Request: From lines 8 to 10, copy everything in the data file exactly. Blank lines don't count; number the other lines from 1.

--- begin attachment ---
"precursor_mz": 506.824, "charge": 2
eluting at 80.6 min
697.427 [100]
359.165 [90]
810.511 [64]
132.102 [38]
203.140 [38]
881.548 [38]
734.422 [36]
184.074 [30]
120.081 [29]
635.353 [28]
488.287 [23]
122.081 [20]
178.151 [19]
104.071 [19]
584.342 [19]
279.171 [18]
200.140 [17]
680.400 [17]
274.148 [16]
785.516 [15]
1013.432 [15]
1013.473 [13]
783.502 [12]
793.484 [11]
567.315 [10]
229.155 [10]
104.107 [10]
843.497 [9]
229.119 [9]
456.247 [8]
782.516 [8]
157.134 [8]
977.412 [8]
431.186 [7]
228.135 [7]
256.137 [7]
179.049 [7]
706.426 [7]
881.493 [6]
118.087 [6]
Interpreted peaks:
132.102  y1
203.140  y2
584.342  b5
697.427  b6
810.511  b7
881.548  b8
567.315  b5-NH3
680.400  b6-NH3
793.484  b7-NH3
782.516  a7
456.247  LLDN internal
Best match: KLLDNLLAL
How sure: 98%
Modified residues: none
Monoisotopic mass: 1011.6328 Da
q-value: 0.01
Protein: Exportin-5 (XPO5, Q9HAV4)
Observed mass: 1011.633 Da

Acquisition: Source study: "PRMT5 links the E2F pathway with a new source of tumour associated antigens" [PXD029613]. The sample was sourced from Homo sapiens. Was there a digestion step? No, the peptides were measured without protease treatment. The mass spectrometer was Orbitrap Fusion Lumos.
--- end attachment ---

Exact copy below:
881.548 [38]
734.422 [36]
184.074 [30]